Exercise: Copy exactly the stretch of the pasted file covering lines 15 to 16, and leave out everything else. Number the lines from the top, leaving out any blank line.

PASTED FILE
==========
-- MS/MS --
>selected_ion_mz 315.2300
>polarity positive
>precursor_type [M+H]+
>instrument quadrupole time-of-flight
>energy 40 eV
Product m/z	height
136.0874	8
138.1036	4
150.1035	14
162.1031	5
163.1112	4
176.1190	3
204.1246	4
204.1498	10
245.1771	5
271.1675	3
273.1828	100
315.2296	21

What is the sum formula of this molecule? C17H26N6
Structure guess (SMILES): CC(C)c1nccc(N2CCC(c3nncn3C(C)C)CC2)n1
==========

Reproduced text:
204.1498	10
245.1771	5